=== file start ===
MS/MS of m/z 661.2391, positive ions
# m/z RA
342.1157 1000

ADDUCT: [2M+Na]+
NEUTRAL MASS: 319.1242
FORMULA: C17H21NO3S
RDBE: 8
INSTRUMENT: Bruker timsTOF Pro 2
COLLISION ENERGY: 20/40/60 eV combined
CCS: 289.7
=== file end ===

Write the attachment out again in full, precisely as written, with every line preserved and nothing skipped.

MS/MS of m/z 661.2391, positive ions
# m/z RA
342.1157 1000

ADDUCT: [2M+Na]+
NEUTRAL MASS: 319.1242
FORMULA: C17H21NO3S
RDBE: 8
INSTRUMENT: Bruker timsTOF Pro 2
COLLISION ENERGY: 20/40/60 eV combined
CCS: 289.7